Shifting regulatory compliance and financial standards create an urgent need for banks to dismantle barriers between finance and risk departments. SAS Expected Credit Loss is a new solution that’s helping them succeed.

To manage the massive amounts of required data and increasingly complex models, corporate functions that have historically analyzed and reported in their own data silos will need to come together. Working within a single, transparent and controlled SAS modeling and reporting workspace allows banks to establish processes across departments. Not only will that enable them to meet the expectations of auditors and regulators, it reduces the costs of compliance by minimizing duplication and errors.

The International Accounting Standards Board (IASB) and the Financial Accounting Standards Board (FASB) may have diverged along the path to a common accounting standard for expected credit losses (ECL), but both want to avoid a repeat of the 2008 global financial crisis. As a result, they have issued their respective standards known as International Financial Reporting Standard 9 (IFRS 9), and its U.S. variation, Current Expected Credit Loss (CECL).

The common thread linking the two standards: increased complexity and granularity. Whether reporting under IFRS 9 or CECL, the data and modeling required to project future credit losses and impairments are more detailed and asset-specific. Additionally, the SAS platform’s capabilities can be used by companies for other purposes such as stress testing.  

“The main challenge with IFRS 9 and CECL will be ensuring a strong governance structure for model storage and modification that is consistent between departments,” said Peyman Mestchian, managing partner at Chartis Research. “SAS has the experience to integrate data management, advanced risk and finance methodology to meet regulatory requirements. SAS Expected Credit Loss provides a structured environment for the overall impairment process, which should make it easier for users to interact with different types of analytic model and manage the analysis in a controlled environment.”

Compliance with IFRS 9 and CECL is no small feat. The new standards are expected to significantly raise the overall loss reserve requirement for banks, which will affect their profitability and capital. It is important for banks to proactively address these new regulations to avoid sanctions, fines and worst case, another economic collapse.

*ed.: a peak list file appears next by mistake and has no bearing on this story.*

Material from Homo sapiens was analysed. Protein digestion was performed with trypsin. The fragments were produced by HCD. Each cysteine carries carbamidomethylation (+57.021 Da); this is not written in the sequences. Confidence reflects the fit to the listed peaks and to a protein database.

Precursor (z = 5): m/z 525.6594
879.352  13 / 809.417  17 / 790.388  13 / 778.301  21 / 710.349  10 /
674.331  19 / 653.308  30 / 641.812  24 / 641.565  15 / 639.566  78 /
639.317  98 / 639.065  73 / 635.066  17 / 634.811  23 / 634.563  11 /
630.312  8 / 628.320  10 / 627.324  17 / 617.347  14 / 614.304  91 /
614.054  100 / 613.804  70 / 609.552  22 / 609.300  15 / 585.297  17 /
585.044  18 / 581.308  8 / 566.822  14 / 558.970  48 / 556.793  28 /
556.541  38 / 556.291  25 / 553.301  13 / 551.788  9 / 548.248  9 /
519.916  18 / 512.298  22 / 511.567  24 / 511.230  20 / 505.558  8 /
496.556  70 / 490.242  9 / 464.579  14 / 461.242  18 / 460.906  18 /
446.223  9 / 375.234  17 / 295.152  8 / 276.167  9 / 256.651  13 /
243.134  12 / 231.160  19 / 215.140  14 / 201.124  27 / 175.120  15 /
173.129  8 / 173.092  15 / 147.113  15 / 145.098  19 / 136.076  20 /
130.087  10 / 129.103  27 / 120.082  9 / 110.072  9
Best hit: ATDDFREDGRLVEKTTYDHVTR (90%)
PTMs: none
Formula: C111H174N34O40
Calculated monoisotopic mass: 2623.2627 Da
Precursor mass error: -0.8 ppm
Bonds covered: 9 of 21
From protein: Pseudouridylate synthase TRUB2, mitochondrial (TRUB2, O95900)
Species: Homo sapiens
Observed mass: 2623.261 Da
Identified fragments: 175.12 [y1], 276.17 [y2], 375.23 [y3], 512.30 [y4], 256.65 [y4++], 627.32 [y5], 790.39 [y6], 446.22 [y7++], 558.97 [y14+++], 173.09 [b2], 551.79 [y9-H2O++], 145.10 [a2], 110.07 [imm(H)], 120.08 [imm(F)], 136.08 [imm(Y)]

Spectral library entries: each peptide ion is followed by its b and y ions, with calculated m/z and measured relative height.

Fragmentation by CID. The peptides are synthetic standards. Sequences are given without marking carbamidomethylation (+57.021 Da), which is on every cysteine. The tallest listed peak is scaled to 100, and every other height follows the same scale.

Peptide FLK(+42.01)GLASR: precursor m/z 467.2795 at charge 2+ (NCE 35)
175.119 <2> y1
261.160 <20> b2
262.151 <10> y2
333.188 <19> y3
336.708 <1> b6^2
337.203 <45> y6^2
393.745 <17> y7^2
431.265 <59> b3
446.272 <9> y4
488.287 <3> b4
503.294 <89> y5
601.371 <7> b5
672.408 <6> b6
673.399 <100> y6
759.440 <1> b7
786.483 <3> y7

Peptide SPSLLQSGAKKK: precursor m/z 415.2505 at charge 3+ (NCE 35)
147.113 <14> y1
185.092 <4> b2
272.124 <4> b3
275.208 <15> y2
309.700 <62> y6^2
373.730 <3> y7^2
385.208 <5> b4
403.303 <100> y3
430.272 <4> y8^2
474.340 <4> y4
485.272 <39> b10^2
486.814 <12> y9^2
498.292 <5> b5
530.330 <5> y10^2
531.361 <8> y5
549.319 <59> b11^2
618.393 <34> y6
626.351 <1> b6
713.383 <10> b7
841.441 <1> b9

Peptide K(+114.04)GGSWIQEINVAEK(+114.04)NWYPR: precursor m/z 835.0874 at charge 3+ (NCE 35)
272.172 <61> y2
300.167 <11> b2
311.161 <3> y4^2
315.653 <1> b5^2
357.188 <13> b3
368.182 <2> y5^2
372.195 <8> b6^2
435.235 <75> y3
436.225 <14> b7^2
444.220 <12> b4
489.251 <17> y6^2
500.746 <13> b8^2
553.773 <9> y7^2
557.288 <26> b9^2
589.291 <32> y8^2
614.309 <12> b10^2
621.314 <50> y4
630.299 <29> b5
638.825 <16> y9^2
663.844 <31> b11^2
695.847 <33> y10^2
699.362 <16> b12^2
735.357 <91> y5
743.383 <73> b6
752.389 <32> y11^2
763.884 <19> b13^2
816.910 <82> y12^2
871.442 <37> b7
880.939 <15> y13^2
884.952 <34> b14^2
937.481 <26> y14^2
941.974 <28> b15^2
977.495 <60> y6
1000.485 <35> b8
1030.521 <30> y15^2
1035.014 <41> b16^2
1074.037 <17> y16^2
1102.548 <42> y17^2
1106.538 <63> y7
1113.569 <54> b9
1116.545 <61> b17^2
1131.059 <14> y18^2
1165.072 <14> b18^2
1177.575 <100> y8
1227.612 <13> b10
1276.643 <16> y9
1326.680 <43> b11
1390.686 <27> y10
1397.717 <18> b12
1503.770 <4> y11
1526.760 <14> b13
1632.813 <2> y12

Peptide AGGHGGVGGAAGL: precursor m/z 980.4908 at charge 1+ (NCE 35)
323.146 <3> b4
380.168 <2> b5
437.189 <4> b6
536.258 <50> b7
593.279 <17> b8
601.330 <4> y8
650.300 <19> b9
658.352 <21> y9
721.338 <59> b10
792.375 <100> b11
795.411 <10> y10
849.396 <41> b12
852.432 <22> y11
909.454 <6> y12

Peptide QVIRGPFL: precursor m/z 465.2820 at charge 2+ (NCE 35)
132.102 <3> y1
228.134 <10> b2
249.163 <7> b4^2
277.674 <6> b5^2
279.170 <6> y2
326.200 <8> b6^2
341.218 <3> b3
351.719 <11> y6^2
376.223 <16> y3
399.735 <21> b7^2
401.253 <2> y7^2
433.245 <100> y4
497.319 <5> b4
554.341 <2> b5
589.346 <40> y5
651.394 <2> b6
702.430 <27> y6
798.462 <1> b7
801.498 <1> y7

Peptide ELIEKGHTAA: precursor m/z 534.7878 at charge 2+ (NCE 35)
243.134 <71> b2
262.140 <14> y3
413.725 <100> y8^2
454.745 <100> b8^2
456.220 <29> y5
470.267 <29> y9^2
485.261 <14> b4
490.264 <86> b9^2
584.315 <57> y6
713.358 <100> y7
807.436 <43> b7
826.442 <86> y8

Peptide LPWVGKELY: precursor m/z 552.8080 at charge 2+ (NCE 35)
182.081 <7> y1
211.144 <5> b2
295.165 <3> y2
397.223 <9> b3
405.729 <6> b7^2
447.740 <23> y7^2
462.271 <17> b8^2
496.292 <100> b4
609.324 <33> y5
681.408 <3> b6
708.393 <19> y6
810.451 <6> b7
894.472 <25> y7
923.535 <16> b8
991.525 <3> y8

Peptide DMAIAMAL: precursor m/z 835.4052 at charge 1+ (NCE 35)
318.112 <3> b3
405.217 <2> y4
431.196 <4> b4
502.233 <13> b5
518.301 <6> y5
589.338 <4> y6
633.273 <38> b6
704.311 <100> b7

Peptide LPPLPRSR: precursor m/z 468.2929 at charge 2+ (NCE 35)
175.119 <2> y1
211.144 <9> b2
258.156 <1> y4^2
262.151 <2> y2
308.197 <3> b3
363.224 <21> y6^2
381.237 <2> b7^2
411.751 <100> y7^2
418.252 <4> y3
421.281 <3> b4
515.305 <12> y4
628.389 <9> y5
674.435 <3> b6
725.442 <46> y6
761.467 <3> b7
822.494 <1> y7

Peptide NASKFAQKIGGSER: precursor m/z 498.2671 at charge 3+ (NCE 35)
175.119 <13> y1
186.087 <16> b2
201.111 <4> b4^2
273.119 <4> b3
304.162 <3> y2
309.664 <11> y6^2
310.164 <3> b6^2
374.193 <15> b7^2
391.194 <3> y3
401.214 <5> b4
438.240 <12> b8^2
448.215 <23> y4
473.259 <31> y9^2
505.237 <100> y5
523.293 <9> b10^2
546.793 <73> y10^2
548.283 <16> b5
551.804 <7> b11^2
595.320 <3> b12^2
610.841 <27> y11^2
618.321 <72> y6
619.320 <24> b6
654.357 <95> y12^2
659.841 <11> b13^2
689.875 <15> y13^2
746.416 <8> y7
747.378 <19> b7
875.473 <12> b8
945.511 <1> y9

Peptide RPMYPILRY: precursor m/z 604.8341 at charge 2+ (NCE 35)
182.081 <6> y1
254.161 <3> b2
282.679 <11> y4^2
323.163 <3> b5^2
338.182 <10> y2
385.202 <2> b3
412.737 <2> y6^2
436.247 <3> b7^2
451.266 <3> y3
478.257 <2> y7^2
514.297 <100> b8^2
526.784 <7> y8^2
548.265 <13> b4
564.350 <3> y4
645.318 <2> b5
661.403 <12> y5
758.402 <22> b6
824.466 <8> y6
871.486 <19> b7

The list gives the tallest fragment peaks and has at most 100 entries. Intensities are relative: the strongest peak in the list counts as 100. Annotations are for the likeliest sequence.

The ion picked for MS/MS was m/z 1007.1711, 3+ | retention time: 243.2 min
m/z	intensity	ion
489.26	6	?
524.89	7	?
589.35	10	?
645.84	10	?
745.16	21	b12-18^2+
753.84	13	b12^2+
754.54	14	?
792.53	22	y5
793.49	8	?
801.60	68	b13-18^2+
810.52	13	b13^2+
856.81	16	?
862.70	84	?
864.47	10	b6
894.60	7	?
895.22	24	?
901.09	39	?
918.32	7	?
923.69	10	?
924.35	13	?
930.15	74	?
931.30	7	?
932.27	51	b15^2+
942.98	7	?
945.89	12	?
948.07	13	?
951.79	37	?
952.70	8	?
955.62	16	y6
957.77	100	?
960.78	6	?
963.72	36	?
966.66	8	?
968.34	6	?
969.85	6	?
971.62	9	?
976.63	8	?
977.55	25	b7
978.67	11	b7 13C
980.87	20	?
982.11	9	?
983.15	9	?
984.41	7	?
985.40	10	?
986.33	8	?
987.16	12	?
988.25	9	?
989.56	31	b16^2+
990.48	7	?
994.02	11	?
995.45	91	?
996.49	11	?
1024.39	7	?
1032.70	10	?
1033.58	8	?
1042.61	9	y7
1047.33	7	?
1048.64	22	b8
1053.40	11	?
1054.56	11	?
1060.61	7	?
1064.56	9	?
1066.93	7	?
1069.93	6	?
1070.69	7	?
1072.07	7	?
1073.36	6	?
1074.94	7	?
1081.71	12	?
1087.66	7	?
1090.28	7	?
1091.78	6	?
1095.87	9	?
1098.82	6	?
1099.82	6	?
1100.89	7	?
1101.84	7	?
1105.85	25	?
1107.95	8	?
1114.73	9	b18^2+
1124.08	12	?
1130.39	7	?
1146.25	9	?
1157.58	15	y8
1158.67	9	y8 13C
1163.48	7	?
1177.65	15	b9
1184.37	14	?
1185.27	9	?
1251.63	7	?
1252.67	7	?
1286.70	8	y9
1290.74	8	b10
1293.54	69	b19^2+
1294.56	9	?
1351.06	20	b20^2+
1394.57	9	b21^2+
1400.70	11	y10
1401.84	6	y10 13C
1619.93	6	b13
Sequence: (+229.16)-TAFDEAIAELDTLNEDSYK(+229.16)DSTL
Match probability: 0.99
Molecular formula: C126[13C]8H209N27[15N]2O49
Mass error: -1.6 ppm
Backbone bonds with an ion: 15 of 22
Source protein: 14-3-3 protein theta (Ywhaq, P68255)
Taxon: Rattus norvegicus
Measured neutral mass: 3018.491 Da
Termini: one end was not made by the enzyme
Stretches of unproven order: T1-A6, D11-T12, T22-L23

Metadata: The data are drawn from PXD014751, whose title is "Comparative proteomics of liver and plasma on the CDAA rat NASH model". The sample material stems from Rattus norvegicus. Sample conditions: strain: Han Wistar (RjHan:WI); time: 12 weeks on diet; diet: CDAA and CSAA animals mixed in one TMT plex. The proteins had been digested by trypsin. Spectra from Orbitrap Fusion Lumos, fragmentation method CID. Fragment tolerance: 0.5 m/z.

Leading businesses in the financial industry are addressing multiple requirements with SAS Expected Credit Loss, which combines support for accounting standards, as well as stress testing compliance. Bancolombia, Bank of Montreal, Coventry Building Society, Standard Chartered and Swedbank for example, have chosen SAS to manage IFRS 9 impairment requirements.

Largely principles-based, the new accounting standards leave room for interpretation and will require evolving adoption. Banks and companies under IFRS accounting standards will need to refine their calculation methodologies over time and will need a solution that can facilitate this progression.

SAS Expected Credit Loss is a comprehensive, modular platform that supports the overall calculation and reporting process – from data management, modeling and impairment estimation to forecasting, accounting and reporting.

As with other accounting and regulatory compliance standards, transparency and auditability are key aspects. SAS Expected Credit Loss can help organizations implement strong governance and bridge the data and reporting requirements necessary for both risk and finance departments.

“The new accounting standards offer a perfect opportunity for banks to take a hard look at internal silos,” said Martim Rocha, director for risk business consulting at SAS. “IFRS 9 can be a catalyst for increased integration of risk and finance. A common data repository and model management workspace lessens the overhead of managing multiple platforms and will strengthen the audit trail.”

To learn more, download the white paper Navigating the route to IFRS 9 compliance, and see how Swedbank is working with SAS to manage impairment requirements for IFRS 9.